Wednesday, December 28, 2011

Primary and Secondary Law

(Atlantic City, NJ)-  If you are in the United States of  America, your reading this blog, I can safely assume that you are interested in understanding the Statutes of these United States of America.  A "statute" can be defined as an act of the legislature declaring, commanding, or prohibiting something; a particular law established by the will of the legislative department of government.

The authorities of law within the jurisdictions of the U.S. may be divided into two categories or divisions other than God's law and man's law as I previously pointed out, and those divisions are termed "primary" and "secondary" law.

Primary Law is found within written constitutions and the enactment of legislatures (and in some jurisdictions through the vote of their electorates); rulings and regulations issued by authorized administrative bodies; and the body of law found in the written opinions of the courts. An easy way to remember it is by looking at the United States first as a whole, and the nation is formed by the Constitution, which allow there to be a government.

After looking on the national level, in the case of the U.S.  We think Federal law which goes from coast to coast.  But then there are the individual States which make up the nation and for separate jurisdiction that kinda want to be left alone. So we get State law, the state constitutions allow counties to be formed in which there are cities.  Hence statutes of a state, regulations of a county such as zoning laws, then city ordinances.

If you are dealing with constitutions, legislation, or decisions of the highest court of a jurisdiction you are dealing with what's known as "Mandatory primary" laws.  One arriving at JFK airport in New York from lets say Cuba, and being arrested for violating our nations drug laws would receive a charge for violating a Federal Statute, and the decisions of the Supreme Court of the United States holds the most weight and must be followed.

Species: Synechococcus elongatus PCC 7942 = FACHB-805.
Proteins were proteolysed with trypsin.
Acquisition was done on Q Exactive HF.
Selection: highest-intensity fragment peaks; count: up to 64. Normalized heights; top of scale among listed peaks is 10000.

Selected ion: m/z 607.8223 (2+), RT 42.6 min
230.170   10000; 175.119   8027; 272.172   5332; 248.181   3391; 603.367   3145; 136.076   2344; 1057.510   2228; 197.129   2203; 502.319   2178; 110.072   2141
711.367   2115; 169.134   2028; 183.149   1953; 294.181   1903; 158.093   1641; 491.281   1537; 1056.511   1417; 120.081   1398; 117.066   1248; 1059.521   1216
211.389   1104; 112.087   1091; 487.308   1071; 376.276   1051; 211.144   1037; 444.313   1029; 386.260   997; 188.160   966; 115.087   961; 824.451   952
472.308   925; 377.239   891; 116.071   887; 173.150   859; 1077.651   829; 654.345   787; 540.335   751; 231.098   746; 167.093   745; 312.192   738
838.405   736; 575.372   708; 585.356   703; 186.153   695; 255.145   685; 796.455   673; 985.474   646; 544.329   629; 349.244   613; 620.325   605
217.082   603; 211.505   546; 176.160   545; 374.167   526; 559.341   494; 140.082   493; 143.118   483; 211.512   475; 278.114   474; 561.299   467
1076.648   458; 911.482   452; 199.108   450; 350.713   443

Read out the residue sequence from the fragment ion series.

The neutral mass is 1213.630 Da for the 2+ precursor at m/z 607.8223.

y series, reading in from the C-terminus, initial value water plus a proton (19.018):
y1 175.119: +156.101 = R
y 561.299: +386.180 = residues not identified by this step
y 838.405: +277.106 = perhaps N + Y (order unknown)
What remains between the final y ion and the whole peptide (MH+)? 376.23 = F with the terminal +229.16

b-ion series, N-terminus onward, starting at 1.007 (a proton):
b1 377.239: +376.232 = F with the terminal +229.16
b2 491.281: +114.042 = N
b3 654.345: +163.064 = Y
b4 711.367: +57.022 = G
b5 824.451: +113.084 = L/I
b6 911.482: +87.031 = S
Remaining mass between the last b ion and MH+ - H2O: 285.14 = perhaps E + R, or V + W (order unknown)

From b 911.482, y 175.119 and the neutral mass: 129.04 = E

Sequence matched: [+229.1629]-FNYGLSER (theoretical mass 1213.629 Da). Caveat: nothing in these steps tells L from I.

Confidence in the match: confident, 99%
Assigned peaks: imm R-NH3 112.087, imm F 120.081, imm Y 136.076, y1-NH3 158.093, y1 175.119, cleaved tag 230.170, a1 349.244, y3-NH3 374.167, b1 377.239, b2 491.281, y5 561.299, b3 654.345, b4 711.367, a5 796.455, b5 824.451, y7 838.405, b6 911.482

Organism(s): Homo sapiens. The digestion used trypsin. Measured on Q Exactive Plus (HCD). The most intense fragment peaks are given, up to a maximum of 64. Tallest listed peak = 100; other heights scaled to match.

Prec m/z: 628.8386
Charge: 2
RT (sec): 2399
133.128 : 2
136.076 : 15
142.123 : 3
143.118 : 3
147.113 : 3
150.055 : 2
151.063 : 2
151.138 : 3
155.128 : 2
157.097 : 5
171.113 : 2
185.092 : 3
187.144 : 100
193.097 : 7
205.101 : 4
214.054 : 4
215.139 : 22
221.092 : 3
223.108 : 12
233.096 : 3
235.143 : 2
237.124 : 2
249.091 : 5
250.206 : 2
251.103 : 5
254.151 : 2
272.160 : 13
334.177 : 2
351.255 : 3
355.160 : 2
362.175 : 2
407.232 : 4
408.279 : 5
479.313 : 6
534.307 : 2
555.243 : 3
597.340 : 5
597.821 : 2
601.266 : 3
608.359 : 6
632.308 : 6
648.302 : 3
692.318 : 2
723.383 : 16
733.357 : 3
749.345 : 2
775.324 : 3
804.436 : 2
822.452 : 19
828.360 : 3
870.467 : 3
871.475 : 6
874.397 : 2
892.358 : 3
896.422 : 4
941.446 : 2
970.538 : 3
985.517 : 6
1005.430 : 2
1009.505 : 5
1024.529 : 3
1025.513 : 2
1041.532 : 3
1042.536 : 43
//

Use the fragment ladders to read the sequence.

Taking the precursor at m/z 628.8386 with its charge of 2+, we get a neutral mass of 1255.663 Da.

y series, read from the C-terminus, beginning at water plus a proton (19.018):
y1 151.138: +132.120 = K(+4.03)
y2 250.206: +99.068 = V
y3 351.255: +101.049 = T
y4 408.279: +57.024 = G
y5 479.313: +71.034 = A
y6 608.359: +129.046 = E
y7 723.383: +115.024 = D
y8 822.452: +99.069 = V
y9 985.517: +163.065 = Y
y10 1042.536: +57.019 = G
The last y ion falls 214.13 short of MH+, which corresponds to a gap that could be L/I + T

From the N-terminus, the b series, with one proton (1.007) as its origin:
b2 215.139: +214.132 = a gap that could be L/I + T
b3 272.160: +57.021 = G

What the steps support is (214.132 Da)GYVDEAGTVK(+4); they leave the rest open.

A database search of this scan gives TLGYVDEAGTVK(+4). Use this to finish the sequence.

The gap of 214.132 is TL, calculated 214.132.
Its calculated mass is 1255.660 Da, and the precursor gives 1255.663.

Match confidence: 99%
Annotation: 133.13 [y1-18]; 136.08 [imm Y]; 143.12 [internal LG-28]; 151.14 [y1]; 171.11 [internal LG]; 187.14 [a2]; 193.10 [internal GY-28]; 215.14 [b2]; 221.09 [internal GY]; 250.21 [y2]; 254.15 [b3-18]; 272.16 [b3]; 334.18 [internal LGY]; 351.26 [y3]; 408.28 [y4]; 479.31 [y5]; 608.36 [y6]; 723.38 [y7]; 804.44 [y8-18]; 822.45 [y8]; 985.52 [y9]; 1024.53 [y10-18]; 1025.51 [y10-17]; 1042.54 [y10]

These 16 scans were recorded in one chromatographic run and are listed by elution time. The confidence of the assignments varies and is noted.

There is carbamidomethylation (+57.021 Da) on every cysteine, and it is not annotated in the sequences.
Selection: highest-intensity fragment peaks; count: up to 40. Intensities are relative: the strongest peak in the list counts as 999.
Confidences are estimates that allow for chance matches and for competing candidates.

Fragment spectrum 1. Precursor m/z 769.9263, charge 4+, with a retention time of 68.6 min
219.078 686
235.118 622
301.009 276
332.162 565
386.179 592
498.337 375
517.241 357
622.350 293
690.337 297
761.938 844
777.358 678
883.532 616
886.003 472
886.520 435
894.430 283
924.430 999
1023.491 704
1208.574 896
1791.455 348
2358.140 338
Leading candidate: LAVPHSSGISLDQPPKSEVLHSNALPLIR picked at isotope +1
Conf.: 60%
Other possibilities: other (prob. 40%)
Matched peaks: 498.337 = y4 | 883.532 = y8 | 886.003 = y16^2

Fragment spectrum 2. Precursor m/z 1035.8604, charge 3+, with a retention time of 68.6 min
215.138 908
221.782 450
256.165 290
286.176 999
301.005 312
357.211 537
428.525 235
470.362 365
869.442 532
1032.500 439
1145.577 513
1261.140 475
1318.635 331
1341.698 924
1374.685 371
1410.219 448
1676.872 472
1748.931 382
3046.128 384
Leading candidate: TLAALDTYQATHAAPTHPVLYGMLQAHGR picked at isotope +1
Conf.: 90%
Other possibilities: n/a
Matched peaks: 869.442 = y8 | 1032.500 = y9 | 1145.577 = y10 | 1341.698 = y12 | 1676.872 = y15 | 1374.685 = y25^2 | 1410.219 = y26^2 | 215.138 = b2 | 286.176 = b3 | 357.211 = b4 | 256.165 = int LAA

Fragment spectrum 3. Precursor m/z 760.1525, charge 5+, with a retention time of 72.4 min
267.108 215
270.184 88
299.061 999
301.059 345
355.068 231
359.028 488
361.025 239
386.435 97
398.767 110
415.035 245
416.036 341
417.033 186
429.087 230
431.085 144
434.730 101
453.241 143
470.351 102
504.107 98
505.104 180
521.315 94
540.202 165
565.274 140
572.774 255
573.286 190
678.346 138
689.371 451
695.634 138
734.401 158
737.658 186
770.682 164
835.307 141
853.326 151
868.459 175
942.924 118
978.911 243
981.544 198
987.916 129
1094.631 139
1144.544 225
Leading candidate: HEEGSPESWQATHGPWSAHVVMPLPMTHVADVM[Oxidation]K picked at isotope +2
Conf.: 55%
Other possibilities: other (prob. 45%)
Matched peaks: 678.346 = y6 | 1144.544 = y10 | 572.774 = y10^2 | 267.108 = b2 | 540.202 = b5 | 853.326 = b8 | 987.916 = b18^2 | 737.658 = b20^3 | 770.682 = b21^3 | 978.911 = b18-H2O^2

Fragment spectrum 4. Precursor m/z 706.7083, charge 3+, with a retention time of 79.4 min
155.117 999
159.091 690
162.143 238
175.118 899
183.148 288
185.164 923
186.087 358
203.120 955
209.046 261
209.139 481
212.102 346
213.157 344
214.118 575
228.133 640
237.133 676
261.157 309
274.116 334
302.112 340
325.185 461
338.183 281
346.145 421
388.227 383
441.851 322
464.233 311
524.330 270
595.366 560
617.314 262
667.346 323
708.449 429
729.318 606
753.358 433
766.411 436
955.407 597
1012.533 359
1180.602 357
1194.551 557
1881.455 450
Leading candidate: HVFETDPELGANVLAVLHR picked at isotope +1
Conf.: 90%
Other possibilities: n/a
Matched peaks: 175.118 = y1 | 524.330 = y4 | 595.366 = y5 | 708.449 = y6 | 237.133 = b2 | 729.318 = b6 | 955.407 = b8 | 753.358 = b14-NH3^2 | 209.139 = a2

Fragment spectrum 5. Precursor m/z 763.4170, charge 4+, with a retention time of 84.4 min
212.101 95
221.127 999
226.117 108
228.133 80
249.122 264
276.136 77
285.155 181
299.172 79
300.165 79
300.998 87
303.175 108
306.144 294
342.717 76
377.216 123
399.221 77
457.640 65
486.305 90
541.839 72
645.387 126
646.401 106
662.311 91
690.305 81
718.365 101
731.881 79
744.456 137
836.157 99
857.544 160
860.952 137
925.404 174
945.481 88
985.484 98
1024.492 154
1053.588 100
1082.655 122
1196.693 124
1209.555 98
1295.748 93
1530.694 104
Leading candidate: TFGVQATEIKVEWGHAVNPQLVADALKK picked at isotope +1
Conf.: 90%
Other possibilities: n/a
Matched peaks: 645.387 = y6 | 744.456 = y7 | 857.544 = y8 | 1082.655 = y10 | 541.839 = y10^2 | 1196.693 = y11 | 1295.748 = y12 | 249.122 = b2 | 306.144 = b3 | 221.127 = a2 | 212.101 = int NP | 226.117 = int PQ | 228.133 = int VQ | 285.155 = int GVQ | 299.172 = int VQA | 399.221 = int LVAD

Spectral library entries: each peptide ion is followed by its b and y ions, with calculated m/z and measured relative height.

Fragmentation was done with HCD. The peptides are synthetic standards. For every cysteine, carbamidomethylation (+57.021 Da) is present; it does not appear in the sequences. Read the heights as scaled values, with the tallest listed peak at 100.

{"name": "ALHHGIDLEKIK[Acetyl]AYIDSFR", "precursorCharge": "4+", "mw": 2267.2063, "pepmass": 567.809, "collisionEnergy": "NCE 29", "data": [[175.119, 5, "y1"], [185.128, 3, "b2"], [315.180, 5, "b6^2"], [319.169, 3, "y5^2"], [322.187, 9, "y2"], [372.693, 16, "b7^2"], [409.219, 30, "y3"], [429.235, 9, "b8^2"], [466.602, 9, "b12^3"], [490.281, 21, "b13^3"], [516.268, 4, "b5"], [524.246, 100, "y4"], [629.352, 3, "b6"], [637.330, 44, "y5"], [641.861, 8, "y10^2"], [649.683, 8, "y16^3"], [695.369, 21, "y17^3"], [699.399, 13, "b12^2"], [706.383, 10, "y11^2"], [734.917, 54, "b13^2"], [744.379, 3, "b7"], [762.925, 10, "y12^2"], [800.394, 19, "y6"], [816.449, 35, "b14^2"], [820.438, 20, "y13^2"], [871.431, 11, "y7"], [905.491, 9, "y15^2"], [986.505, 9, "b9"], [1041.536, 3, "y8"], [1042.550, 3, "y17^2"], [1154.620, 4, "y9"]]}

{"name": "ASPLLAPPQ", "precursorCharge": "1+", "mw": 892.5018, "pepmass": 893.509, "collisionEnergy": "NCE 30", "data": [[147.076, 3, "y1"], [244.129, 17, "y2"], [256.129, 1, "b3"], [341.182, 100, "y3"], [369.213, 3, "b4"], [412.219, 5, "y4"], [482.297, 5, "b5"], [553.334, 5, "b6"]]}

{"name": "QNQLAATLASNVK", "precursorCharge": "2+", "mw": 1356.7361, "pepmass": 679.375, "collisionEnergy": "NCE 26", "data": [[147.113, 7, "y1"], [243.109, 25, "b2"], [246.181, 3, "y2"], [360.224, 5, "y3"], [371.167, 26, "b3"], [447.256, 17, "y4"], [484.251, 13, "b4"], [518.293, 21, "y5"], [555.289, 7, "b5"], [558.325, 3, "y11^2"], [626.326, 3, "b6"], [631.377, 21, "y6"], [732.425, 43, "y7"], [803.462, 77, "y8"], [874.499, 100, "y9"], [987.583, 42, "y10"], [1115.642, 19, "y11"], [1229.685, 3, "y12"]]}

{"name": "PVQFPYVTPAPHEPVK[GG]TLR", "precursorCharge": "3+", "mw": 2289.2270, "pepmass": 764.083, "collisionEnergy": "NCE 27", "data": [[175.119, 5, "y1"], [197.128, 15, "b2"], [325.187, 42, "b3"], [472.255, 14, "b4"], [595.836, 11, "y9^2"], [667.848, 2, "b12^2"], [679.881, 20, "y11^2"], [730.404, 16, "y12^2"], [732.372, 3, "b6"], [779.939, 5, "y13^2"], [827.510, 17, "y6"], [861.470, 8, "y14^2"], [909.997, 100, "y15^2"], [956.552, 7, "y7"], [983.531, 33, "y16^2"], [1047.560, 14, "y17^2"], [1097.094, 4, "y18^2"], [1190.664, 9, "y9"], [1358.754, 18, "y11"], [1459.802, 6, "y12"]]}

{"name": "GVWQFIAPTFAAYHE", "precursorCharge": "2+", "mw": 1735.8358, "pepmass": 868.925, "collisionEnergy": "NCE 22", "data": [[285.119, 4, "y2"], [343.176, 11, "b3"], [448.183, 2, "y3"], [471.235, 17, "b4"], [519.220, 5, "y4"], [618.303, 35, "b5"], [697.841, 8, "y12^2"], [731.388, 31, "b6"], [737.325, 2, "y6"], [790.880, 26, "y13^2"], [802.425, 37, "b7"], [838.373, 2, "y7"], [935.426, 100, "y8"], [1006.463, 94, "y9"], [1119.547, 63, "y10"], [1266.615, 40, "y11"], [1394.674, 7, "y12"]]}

Beyond the primary sources of the law above attorney's and courts use many other types of law books that a pro se litigant must become familiar with.  These include treatises, periodicals and journals, form books, and citators make up and or complete the secondary sources of the law.

Join me next time when I will discuss what I've learned about legal research. Thanks for viewing.  EDH Pro se!

1 comment:

  1. This very informative article is worth reading indeed. I see that the writer has exerted so much effort that he came up with this successful work. I look forward to reading same successful works from you soon. I appreciate it very much, in fact so stay connected and keep posting.

    Ab Circle Pro